Other than that point, I agree with your take on Kublai Khan as a whole, and how his person would be viewed in the Western culture. As a whole, I think that it reveals fully the difference between Polo writing for the Khan versus writing for the Europeans, something that was glimpsed at in earlier chapters.

  2. Lindsey says:

    I think it’s important to note even though the Great Khan doesn’t treat women well in today’s sense, he might have treated the concubines well for his time period. After all, “the Great Khan gives [some nobleman] one of these damsels with a great dowry. And in this way he marries them all off honourably” (Marco Polo, 123). Perhaps honorably marrying off his concubines was considered good treatment. In addition Marco Polo represents the fathers of the these women as esteeming “it a great favour and distinction” (Marco Polo, 123). Either way I agree with Megan that the Western audience must have enjoyed these private details of the Khan’s lifestyle.

  3. Kevin says:

    Those of us who read the Zhou article will remember that Zhou had some interesting insights into the portrayal of the Great Khan. As he argues that Marco Polo is a work of small talk, a specific genre of Chinese literature dealing with gossip, anecdotes, and trivial concerns, he mentions one slight difference between true small talk and Marco Polo’s work: a real baiguan, or official whose job it was to write small talk, would never have been able to publish the saucier details of the Khan’s life, especially those of his sex life and his numerous concubines. I would agree, though, that these details are not necessarily meant to be demeaning to the Khan. They may not fall within Western ethical standards, but Marco Polo definitely could have given a much harsher account of them than he did. The fact that he was pretty neutral about it actually fits into the small talk technique, but I’ll spare those of you that didn’t read Zhou. Essentially, these stories that we could stretch to be “bad” really are just describing the Khan in a fairly matter-of-fact fashion – just like almost every story he tells of the Khan.

  4. Annalise Burnett says:

    I agree that the concubines are not presented in a way that should cast the Khan in a negative light. Marco Polo even directly addresses this when he says “You may be inclined to ask: ‘Do not the men of this province regard it as a grievance that the Great Khan robs them of their daughters?’ Most certainly not.” He then proceeds to explain how overjoyed the fathers of the girls are to have their family honored in such a profitable and respectable (given the time) way.

    In regards to the take on Ahmad, I disagree that it presents the Khan as a bad leader. In fact, I think it does the opposite. Remember that the Khan was not aware that Ahmad was committing these evil deeds until AFTER his death. In fact, the text begins its description of Ahmad by saying that “this Ahmad used to bewitch the Emperor by his black arts to such purpose that he won a ready hearing and acceptance for everything he said; and so he was free to do whatever he chose.” This tells us that the Khan was not simply turning a blind eye to Ahmad’s actions, he was instead being duped by someone he trusted. This sense of betrayal and deception on Ahmad’s part is reinforced when the Khan, upon discovering what had actually been going on behind his back, “ordered Ahmad’s body to be taken from the grave and flung in the street to be torn to pieces by dogs.” Clearly, the Great Khan was not aware of what this man had been doing, and went to great lengths to show his people that. Therefore, I do think this passage functions to portray the Khan as a great leader just like the rest of the chapter. The point, in my opinion, is to show that despite being humiliated and betrayed by someone so close to him, the Khan is not making any excuses for the evil done by Ahmad, and is instead treating him as he would anyone else who had committed such awful deeds, showing his sense of justice and equality, which are highly respected and desired traits in a leader.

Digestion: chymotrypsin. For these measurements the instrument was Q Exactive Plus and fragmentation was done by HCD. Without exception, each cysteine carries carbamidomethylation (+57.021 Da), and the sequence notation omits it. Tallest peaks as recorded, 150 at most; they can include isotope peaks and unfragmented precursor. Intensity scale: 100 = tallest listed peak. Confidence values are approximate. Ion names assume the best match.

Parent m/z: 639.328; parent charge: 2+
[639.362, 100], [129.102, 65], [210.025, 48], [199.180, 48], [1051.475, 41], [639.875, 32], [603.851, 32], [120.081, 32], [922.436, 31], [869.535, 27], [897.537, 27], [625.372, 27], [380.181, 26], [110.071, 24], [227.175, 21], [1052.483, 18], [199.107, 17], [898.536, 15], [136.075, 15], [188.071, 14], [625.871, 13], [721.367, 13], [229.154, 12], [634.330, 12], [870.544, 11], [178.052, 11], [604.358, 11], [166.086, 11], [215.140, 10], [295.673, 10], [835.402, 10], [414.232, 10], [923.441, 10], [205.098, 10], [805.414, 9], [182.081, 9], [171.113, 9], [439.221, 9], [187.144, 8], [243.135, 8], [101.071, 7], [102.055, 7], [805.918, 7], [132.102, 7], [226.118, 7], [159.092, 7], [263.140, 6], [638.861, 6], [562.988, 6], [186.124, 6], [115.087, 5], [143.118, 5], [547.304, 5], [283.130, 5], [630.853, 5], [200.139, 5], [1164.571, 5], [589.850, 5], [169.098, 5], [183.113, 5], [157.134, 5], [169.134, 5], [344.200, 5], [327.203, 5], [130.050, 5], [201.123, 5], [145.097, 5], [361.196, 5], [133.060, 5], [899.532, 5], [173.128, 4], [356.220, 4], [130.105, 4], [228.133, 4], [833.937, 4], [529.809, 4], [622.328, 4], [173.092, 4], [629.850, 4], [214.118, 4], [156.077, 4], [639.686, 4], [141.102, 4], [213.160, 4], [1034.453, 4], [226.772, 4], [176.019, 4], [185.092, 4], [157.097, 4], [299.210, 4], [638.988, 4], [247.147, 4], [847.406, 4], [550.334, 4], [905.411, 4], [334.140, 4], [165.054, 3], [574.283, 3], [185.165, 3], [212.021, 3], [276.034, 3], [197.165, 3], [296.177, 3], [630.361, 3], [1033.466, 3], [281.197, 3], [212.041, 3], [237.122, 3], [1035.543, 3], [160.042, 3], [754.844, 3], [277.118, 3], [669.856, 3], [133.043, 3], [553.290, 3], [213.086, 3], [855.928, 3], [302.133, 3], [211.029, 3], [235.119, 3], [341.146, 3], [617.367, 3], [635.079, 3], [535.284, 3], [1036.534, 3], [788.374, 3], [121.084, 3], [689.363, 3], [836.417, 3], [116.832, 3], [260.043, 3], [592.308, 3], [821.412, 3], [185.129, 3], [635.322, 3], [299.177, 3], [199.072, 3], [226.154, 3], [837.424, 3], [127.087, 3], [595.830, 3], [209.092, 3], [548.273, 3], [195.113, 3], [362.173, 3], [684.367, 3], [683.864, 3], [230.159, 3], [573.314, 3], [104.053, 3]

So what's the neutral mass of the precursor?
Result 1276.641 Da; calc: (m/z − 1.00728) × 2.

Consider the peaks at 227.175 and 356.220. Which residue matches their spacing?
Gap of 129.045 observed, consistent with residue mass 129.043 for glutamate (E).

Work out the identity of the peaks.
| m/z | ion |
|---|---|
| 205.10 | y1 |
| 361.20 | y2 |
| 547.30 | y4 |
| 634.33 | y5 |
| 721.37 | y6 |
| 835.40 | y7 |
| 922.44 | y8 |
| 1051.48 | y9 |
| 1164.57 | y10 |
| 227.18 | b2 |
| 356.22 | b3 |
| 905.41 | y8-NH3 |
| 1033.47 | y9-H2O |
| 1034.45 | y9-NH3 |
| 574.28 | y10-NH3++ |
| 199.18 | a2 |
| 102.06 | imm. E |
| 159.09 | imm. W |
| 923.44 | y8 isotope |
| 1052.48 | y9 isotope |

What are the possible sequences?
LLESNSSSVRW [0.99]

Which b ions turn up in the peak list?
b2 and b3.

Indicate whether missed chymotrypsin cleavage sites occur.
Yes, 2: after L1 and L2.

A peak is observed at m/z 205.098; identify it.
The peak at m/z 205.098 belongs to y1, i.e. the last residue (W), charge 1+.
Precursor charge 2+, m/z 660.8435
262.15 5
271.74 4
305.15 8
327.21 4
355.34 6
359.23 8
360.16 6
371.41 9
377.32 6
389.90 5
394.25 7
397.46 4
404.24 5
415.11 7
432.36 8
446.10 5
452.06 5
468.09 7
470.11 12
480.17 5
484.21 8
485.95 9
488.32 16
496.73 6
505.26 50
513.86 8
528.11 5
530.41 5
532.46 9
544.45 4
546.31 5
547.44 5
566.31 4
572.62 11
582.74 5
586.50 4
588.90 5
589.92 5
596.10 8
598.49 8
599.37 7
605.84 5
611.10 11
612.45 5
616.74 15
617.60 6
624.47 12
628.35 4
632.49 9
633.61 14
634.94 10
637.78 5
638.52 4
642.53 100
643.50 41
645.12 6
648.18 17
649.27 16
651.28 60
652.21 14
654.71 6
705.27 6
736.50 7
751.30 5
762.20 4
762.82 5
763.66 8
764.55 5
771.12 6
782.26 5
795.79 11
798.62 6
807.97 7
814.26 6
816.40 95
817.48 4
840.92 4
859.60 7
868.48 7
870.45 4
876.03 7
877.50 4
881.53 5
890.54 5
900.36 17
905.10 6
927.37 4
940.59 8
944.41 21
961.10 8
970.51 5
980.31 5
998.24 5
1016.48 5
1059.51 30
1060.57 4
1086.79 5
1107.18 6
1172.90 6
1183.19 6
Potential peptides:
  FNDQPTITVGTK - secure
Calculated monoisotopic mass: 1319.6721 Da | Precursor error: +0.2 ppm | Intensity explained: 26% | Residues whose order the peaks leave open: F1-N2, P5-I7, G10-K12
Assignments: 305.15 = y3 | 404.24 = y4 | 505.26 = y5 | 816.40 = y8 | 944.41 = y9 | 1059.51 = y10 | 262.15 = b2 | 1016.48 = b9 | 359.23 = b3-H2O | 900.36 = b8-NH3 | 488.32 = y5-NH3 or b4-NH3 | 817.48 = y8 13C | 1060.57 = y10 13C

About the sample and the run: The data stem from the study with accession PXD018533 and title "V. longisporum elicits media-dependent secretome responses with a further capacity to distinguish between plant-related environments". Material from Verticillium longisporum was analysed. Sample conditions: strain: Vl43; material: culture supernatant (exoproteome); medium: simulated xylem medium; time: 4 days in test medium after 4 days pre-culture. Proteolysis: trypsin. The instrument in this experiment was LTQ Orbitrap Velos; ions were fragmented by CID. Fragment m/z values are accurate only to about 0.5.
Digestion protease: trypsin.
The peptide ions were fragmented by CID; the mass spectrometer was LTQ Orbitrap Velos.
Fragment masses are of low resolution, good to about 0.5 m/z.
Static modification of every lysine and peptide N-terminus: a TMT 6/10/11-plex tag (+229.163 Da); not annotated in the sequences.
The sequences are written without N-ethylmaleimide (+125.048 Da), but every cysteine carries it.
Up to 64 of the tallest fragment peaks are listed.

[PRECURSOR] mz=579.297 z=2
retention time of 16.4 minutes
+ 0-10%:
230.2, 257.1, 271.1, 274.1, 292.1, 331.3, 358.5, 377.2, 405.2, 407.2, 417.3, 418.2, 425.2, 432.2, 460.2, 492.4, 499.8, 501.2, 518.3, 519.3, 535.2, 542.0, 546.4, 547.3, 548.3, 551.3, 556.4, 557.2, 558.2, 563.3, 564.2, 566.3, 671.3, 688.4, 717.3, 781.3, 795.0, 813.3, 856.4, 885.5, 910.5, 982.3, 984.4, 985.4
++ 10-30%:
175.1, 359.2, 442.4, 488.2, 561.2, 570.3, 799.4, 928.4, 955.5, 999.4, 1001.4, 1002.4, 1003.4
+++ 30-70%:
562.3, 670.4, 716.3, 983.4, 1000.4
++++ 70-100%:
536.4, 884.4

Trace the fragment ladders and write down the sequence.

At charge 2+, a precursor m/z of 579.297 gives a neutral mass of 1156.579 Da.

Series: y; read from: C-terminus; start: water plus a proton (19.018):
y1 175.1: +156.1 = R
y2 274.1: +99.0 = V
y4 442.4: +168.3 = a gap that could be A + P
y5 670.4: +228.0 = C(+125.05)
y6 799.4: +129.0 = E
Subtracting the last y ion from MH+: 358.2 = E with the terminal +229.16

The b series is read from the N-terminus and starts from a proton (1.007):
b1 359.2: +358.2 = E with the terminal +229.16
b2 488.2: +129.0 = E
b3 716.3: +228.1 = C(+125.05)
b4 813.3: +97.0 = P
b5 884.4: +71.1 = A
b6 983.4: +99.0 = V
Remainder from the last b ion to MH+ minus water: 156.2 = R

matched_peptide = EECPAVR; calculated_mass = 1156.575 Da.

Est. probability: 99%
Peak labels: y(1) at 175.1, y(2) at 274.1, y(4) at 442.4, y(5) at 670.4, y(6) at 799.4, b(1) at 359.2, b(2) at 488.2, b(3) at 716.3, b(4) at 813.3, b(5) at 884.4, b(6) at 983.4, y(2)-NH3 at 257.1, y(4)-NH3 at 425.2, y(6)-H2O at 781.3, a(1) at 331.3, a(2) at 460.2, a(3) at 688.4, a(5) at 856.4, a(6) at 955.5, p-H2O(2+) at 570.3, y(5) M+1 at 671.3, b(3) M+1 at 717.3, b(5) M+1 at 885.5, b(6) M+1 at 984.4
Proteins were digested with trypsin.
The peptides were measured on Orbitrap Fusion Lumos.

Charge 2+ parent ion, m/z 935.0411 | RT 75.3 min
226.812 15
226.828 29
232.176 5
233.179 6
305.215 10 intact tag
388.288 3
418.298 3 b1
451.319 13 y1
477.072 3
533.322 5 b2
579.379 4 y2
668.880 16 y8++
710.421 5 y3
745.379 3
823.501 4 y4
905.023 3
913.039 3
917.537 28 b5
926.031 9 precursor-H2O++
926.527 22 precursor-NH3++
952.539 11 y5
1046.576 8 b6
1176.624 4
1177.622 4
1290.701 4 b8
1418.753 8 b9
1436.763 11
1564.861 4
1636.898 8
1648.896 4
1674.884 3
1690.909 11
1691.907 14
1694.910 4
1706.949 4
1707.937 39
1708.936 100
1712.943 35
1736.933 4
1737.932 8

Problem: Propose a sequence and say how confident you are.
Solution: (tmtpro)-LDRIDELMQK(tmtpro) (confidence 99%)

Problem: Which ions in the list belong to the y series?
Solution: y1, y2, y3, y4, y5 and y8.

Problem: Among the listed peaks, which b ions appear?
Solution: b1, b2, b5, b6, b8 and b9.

5. Laura says:

    I think it could be argued either way – that these stories both add to and deter from Kubilai Khan’s image as a leader. However, I do think it more likely that these stories are meant to build up his image, just as the beginning of Chapter 3 suggests. When telling of the concubines, like Lindsey mentioned, Polo is sure to mention how delighted and honored the fathers of the chosen damsels are. And just as Kaitlin states, I don’t think this “maltreatment” of the women would have caused much alarm within the Western audience, as far as social justice goes. I think there’s a large possibility that Polo was attempting to paint an exotic East for the West. In the article by Campbell, she mentions how at this time, the expectation of the East was everything that the West wasn’t. The Western world, with its strict religious code and moral conduct dictating only one spouse, only one sexual partner, is appalled and intrigued by stories of the East with its hundreds of concubines, mistresses, and wives. In short, I think it’s possible that Polo chose these stories because he knew they’d provide an interesting, intriguing dichotomy of Western civilization.